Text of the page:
Austin @ Large: Austin at Large
Victim No. 1: Sophia King is one story. East Austin vs. APD is another
Sophia King was a victim of the system before Austin police ever showed up at her door. She was poor, black, and female, which comes with a familiar set of liabilities, but more importantly she was schizophrenic, and Texas is one of the last places on earth you'd want to be seriously mentally ill. (Even if you had a lot of money, you'd use it to take yourself to another state.)
If you're outraged by King's death and want to express your rage in action, start at the Legislature, which thinks a civilized society doesn't need real mental health care. Sophia King was left alone with her demons, her kids taken away for their own protection, dumped in the Rosewood projects -- not what you'd call a "supportive environment" -- where the Housing Authority of the City of Austin is expected to provide psychiatric care in its spare time. She was one of the lucky ones. She could have been living -- and dying -- under a bridge.
But Sophia King is dead because she was shot by an Austin police officer, and when 200 East Austinites gathered across the street the next day to express their rage, they weren't complaining about the Great State and the tattered rag it calls a safety net. They did not ask why Sophia King could not get the medical care anyone (even poor black women) could receive as a matter of right (though, admittedly, not very easily) if they were diabetic instead of schizophrenic. They were complaining about APD's terrorism against black people.
This was inevitable. The first police shooting after the appointment of Police Monitor Iris Jones and the Police Review Panel comes with its own set of expectations, regardless of who got shot or how it happened. We already know that if Officer John Coffey is not indicted or thrown off the force, the NAACP, the Nation of Islam, the ACLU, and the Texas Civil Rights Project will say the system doesn't work, that the cops and the city can't police themselves, that APD will always terrorize black people because, well, they're the police and that's what police do. Sophia King has become Victim No. 1.
The Wrong Story
The TCRP, under soi-disant civil-rights crusader Jim Harrington, already has its mind made up, having secured a court order preventing APD and HACA from destroying evidence in the case. In itself, this proves very little, but Harrington's press release notes that TCRP "has raised serious questions about the integrity and truthfulness of the police version of the killing." Quoting himself, Harrington says the order covers both APD and HACA "because they together set in motion the events that caused Sophia to be killed."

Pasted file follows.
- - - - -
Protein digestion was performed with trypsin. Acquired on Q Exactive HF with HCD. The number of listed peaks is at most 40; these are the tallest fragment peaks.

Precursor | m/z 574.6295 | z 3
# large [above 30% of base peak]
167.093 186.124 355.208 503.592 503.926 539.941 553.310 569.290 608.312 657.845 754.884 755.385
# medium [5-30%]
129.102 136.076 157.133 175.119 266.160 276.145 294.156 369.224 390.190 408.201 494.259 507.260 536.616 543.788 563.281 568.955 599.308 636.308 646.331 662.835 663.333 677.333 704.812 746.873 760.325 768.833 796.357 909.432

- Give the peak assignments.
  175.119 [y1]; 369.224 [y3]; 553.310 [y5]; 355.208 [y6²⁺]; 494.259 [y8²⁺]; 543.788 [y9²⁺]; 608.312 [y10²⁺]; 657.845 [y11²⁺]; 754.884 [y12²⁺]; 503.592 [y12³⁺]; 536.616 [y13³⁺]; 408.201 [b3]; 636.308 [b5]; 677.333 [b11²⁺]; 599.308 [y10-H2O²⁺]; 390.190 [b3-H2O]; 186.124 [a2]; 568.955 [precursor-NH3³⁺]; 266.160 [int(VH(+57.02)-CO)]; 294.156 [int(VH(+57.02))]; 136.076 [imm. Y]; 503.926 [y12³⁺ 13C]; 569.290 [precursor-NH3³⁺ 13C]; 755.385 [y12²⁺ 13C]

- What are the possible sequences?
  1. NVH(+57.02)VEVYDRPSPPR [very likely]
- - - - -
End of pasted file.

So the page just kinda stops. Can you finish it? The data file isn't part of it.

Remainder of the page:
And so the counter-narrative is furiously spun: Sophia King, known by seemingly everyone in the neighborhood as a violent schizophrenic, was the passive victim of a conspiracy of official oppression. (We wonder what the HACA manager who was being attacked by King -- knife or no knife -- is getting for her role in this plot.) Of course Sophia King didn't have to die last week. She was only 23. Would she have lived to see 30? How would she have died instead -- of exposure under a bridge? In a fight with someone who had their own knife? In jail, where medical care is even worse? At her own hand, either accidentally or intentionally? All are more common fates than being shot by the cops.
Our point here is not that APD (or HACA) couldn't do better, and it's certainly not that APD doesn't need or deserve oversight, from either Iris Jones or the Nation of Islam. But Sophia King represents a particular set of intolerable facts about life in Texas that need their own scrutiny, and her memory deserves better than being made a martyr for a different cause. In this case in particular, we are glad that the Iris Jones show is insulated from direct political heat, since even hotheads can see we're talking about systemic problems, not a naked case of abuse by a bad cop. We might not feel that way about the next police shooting, but it hasn't happened yet.
Both APD and HACA need better training and more resources to deal with the mentally ill, and the benefit of real-life community policing would have been obvious here. (Even the officers who answered the call knew Sophia King, having gotten her committed to psychiatric care in past incidents.) But hindsight is 20/20. Even the blind, though, can see that, right now, the enmity between APD and East Austin is real and ripe for release, and that was true long before Sophia King fought her last fight. Whatever improvement was brought to blue-black relations by the Cedar Avenue agreement seems either to have stalled out or been forgotten.
We want to know why, for example, Police Chief Stan Knee, or whoever it is who actually runs APD, was not talking -- okay, being screamed at, but that goes with the job -- with community leaders as soon as possible after Sophia King died. (Assistant Chief Rick Coy met with Eastside leaders on Friday, four days later.) Mayor Gus Garcia was on his way to Germany, which is a sufficient excuse, but we would expect the same of him had he been available. Or perhaps we shouldn't. Perhaps this is why we have Iris Jones.
As it happened, the council's appointed Public Safety Task Force met Monday night, and Sophia King's name did not come up once. That's not a knock on the PSTF, which has plenty of other mandates, but when the group brainstormed its expectations for high-quality public safety, "protecting civil liberties" got mentioned once, and "equity" not at all. Maybe they went without saying. We hope so.
What did get said, though -- quite eloquently, by Travis County DA Ronnie Earle -- was that too often our public safety, public health, and social services agencies function in silos, don't work together, and miss opportunities to prevent crime and disorder from happening. As Sophia King's family tries to find money to bury her, we have no choice but to agree. n